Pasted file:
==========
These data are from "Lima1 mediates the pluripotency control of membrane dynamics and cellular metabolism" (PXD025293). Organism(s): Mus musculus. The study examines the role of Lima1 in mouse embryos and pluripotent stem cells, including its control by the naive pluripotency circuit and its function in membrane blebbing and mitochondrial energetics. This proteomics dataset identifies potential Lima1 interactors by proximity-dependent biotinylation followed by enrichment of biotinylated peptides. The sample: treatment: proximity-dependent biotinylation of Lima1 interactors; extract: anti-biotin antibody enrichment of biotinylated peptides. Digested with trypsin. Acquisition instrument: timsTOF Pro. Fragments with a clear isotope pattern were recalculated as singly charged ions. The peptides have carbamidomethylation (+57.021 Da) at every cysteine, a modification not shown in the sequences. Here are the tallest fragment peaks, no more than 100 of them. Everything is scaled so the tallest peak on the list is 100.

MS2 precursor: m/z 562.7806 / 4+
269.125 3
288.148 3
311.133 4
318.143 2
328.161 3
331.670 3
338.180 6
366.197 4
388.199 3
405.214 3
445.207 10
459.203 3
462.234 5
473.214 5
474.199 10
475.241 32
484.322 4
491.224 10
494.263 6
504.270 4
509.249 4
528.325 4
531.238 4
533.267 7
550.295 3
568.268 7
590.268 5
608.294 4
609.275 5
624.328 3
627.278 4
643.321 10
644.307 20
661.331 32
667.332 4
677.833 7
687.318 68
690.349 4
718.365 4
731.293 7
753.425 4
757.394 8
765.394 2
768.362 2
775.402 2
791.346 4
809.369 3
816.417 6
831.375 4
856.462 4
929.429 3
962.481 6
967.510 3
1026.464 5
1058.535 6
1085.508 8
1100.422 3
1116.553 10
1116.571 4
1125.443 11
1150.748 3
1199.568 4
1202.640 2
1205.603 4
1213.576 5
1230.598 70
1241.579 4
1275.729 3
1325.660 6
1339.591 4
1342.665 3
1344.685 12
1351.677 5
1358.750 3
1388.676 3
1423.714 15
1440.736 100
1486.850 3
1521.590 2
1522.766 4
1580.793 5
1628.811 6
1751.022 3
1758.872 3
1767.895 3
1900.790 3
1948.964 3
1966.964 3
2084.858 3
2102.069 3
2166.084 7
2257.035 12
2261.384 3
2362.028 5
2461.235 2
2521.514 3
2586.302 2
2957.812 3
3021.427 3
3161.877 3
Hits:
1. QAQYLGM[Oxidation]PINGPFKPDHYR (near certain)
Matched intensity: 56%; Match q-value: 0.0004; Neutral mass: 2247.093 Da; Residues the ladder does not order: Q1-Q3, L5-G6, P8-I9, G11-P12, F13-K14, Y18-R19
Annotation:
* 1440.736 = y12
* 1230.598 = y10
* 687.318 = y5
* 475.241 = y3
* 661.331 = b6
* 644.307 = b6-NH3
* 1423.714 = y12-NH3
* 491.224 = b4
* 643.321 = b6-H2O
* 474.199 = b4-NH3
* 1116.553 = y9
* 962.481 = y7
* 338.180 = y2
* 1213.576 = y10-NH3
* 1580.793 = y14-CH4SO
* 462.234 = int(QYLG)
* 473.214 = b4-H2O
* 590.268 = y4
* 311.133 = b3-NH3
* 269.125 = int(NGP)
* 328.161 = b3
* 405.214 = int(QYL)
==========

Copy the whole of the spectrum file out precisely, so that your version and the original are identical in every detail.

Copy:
These data are from "Lima1 mediates the pluripotency control of membrane dynamics and cellular metabolism" (PXD025293). Organism(s): Mus musculus. The study examines the role of Lima1 in mouse embryos and pluripotent stem cells, including its control by the naive pluripotency circuit and its function in membrane blebbing and mitochondrial energetics. This proteomics dataset identifies potential Lima1 interactors by proximity-dependent biotinylation followed by enrichment of biotinylated peptides. The sample: treatment: proximity-dependent biotinylation of Lima1 interactors; extract: anti-biotin antibody enrichment of biotinylated peptides. Digested with trypsin. Acquisition instrument: timsTOF Pro. Fragments with a clear isotope pattern were recalculated as singly charged ions. The peptides have carbamidomethylation (+57.021 Da) at every cysteine, a modification not shown in the sequences. Here are the tallest fragment peaks, no more than 100 of them. Everything is scaled so the tallest peak on the list is 100.

MS2 precursor: m/z 562.7806 / 4+
269.125 3
288.148 3
311.133 4
318.143 2
328.161 3
331.670 3
338.180 6
366.197 4
388.199 3
405.214 3
445.207 10
459.203 3
462.234 5
473.214 5
474.199 10
475.241 32
484.322 4
491.224 10
494.263 6
504.270 4
509.249 4
528.325 4
531.238 4
533.267 7
550.295 3
568.268 7
590.268 5
608.294 4
609.275 5
624.328 3
627.278 4
643.321 10
644.307 20
661.331 32
667.332 4
677.833 7
687.318 68
690.349 4
718.365 4
731.293 7
753.425 4
757.394 8
765.394 2
768.362 2
775.402 2
791.346 4
809.369 3
816.417 6
831.375 4
856.462 4
929.429 3
962.481 6
967.510 3
1026.464 5
1058.535 6
1085.508 8
1100.422 3
1116.553 10
1116.571 4
1125.443 11
1150.748 3
1199.568 4
1202.640 2
1205.603 4
1213.576 5
1230.598 70
1241.579 4
1275.729 3
1325.660 6
1339.591 4
1342.665 3
1344.685 12
1351.677 5
1358.750 3
1388.676 3
1423.714 15
1440.736 100
1486.850 3
1521.590 2
1522.766 4
1580.793 5
1628.811 6
1751.022 3
1758.872 3
1767.895 3
1900.790 3
1948.964 3
1966.964 3
2084.858 3
2102.069 3
2166.084 7
2257.035 12
2261.384 3
2362.028 5
2461.235 2
2521.514 3
2586.302 2
2957.812 3
3021.427 3
3161.877 3
Hits:
1. QAQYLGM[Oxidation]PINGPFKPDHYR (near certain)
Matched intensity: 56%; Match q-value: 0.0004; Neutral mass: 2247.093 Da; Residues the ladder does not order: Q1-Q3, L5-G6, P8-I9, G11-P12, F13-K14, Y18-R19
Annotation:
* 1440.736 = y12
* 1230.598 = y10
* 687.318 = y5
* 475.241 = y3
* 661.331 = b6
* 644.307 = b6-NH3
* 1423.714 = y12-NH3
* 491.224 = b4
* 643.321 = b6-H2O
* 474.199 = b4-NH3
* 1116.553 = y9
* 962.481 = y7
* 338.180 = y2
* 1213.576 = y10-NH3
* 1580.793 = y14-CH4SO
* 462.234 = int(QYLG)
* 473.214 = b4-H2O
* 590.268 = y4
* 311.133 = b3-NH3
* 269.125 = int(NGP)
* 328.161 = b3
* 405.214 = int(QYL)